Kansas independent Greg Orman's quest to unseat three-term incumbent Republican Sen. Pat Roberts is gaining steam, according to a surprising new NBC News/Marist poll, which shows Orman with a 10-point lead and a 2-to-1 advantage with independent voters.
Orman hasn't said which party he would caucus with if elected, meaning his choice could decide if the Senate majority swings back to the Republicans or stays with the Democrats, who have been in control since 2006. Amidst a national backdrop that looks increasingly favorable for the Republicans, Orman has emerged as an unexpected ray of hope for Democrats, who need all the help they can get.
Orman's long road to national political stardom began at Princeton, where he was a College Republican. He graduated in 1992, a year ahead of Texas Sen. Ted Cruz, who announced Monday he will be gassing up this week for a bus tour to support Roberts, his endangered GOP colleague.
By 2007, Orman became disillusioned with the Bush administration. He switched parties and briefly dabbled in Democratic politics, even running for this very Senate seat in 2008 (he dropped out before the primary.) Since then, he's bounced between the big parties, voting for President Barack Obama in 2008, then Mitt Romney in 2012.
Throughout all this, Orman has consistently made money, although he can't be pinned to any particular industry. Politico offered a taste of his "diverse" portfolio.
[He] has become spectacularly wealthy over the course of a two-decade-plus career that includes investments in ventures as far flung as energy-efficient lighting, spinal surgery screws and an obscure Jeff Goldblum film. Any successful investor is bound to have some failures, but Orman appears to have more wins than losses, creating several successful companies along the way.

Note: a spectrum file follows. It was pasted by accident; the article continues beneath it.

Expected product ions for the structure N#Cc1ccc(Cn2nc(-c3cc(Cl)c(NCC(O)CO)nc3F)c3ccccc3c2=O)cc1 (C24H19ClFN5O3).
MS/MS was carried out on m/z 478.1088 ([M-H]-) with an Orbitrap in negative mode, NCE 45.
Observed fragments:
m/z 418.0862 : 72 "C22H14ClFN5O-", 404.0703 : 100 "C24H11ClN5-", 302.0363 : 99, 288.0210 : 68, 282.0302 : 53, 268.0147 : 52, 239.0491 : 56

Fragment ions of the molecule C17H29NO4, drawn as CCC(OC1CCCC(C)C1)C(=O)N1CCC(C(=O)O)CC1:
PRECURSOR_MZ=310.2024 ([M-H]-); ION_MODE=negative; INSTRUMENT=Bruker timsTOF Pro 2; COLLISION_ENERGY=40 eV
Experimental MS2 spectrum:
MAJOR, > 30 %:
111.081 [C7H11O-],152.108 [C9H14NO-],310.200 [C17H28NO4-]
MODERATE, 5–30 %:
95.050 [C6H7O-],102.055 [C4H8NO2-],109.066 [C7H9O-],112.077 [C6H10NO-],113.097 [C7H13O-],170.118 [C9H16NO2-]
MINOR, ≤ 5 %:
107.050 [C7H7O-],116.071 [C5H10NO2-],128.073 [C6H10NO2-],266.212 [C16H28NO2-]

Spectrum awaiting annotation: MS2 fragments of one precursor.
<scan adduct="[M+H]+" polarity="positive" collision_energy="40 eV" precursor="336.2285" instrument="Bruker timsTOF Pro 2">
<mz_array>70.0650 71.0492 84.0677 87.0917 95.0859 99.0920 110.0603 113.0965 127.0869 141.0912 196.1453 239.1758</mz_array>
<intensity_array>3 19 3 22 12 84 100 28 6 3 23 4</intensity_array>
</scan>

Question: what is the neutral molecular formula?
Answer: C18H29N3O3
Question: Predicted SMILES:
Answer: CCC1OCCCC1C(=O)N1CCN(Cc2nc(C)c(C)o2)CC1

With friends and business associates across the political spectrum, Orman has raised cash at a remarkable clip. But with Republican establishment cavalry now coming to Roberts' aid, he is likely to dip into his personal holdings, which are substantial. Politico reports he "holds assets in 43 companies," including a "private equity firm, Denali Partners, [that invests] in mid-sized firms," adding up to "personal fortune of $21.5 million.
Orman's biggest boost of this campaign came when Democrats decided to pull their candidate, Chad Taylor, out of the race, fearing he would split votes with Orman, and clear the way for a Roberts romp. Republicans immediately accused Orman and the Democrats of a "corrupt bargain," and unsuccessfully challenged Taylor's withdrawal in court.
There's no evidence of a deal between Orman and the Democrats, but a victory gives the party a shot at what was once thought a safe Republican seat. If elected, expect the independent to meet with both sides and weigh their appeals.
Now, just four weeks out from Election Day, the most important race for Democrats hoping to keep their Senate majority might not even have a Democrat on the ballot.